When Photography was a Silver Plate
Last October 22nd 2013 in Rome, was a special day because it was dedicated to the presentation of the Daguerreobase European project in Italy.
The international symposium, curated by the SMP Photoconservation, in collaboration with the Istituto nazionale per la grafica and under the patronage of the Società italiana per gli studi della fotografia (Sisf) had speakers coming from Italy, Belgium, Greece, Croatia, Portugal and the US. Hosted at the historical building of Palazzo Poli, a backdrop to the Trevi fountain and home of the largest collection of copper engraving plates in the world, the symposium program included an exhibition of the daguerreotypes from the collection of the ING together with examples contemporary daguerreotype work by an internationally recognized artists Jerry Spagnoli, Beniamino Terraneo, Marinus Ortelee and Charlotte Edam.
Emphasizing the spirit of Daguerreobase project, namely its focus on sharing of the cultural heritage of European daguerreotypes, the series of lecturers presented at this occasion covered a number of fascinating aspects of the 19th century daguerreotype production in some of the countries of the south part of Europe. One of the key messages of the day was the importance of the daguerreotype heritage which - as underlined by Maria Antonella Fusco, director of the ING, in
her symposium welcome lecture - "is made of images which have played an essential role in creating a cultural bond in the history of Europe and a dialogue among different societies".
The FotoMuseum of Antwerp, coordinator of the European project, presented to symposium participants an overview of the technical aspects of the daguerreotype database, its content and user's tools. Conservators of photographs Sandra
M. Petrillo and Luis Pavão concentrated their lectures on material aspects of the daguerreotypes, discussing special conservation issues of daguerreotypes together with recent research contributions by conservation scientists.
Daguerreotypes from southern Europe
Interviews with the speakers
Promenades daguerriennes. Italian Cameras views
″In Italy, in contrast to other more economically advancedEuropean countries, it was the veduta and the documentation of monumental buildings and works of art that was most widely practiced during the early years of the daguerreotype era, before the multitudes of itinerant daguerreotypists descended upon the Peninsula to introduce portrait daguerreotypy″ explained the ING curator of the photography department Francesca Bonetti.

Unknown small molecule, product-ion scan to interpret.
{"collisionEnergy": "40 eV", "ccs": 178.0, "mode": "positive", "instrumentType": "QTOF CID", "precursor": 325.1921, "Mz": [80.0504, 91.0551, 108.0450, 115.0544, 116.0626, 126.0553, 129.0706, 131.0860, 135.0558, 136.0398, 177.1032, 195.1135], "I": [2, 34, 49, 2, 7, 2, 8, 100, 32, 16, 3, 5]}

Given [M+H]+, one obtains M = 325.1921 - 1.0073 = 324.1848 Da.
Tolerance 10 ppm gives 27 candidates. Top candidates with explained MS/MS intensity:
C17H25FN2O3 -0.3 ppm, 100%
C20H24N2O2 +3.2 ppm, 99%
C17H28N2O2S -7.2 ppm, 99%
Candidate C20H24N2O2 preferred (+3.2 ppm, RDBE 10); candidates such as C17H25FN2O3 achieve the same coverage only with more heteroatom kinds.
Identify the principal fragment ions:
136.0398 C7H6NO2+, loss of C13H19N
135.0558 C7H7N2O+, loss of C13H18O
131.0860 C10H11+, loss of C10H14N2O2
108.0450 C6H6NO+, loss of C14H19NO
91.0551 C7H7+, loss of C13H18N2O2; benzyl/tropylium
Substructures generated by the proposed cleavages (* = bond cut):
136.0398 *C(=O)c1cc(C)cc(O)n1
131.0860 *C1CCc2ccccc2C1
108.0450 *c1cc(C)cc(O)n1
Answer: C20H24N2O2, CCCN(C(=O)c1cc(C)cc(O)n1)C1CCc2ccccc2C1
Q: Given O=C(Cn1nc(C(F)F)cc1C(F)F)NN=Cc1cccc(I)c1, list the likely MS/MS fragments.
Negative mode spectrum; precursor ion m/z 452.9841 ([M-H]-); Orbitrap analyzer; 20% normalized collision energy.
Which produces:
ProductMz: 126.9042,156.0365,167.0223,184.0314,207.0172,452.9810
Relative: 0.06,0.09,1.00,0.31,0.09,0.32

Italians in the mirror
Giovanni Fiorentino, the Professor of Theory and Techniques at the University of Tuscia stressed that : "In Italy the ritratto fotogenico also became widely popular and it was soon a common feature of the everyday lives of the bourgeois and aristocratic classes. The daguerreotype portrait was much more than a painted portrait and it became central to the
representation of social and personal identity."
The daguerreotype in the newly founded Greece
Dessy Griva, the photographic conservator at the Benaki Museum explained that ″In Greece the daguerreotype made its first appearence just two months after its official announcement, the main reason was that the birth of the new medium coincided with the golden Age of European travel. In early 1847, the French photographer Philibert Perraud visited Greece and taught there daguerreotype to the Greek
painter and professor Philippos Margaritis who became the first Greek daguerreotypist.″
Daguerreotypes in Croatia
Hrvoje Gržina, the archivist in the Croatian State archives in Zagreb underlined that ″today only fifty daguerreotypes are known to exist in the collections held in the Croatian archives, museums, libraries and private owners, and that curators and collectors regard them as especially valuables historical and art objects.″
Contemporary daguerreotypes of Jerry Spagnoli
Our special guest of the day was the American artist Jerry Spagnoli. During his fascinating talk he explained all technical details of the making modern daguerreotypes and its use in contemporary artistic creations. He also made a practical demonstration using Edmond Becquerel,'s mercury free daguerreotype process.
«As documents, daguerreotypes have a unique charge. The palpable presence of the subject combined with the intimate viewing space create a feeling of engagement with the viewer which transcends the simple viewing of an image, the experience can cross the line and the subject can take on a physical presence before the viewer. The distancing reflex we have when looking at a photograph can be overcome by the visceral integrity of the daguerreotype»*.
*"Afterword" of the book by Jerry Spagnoli, The Daguerreotype, Gottingen, Steidl, 2006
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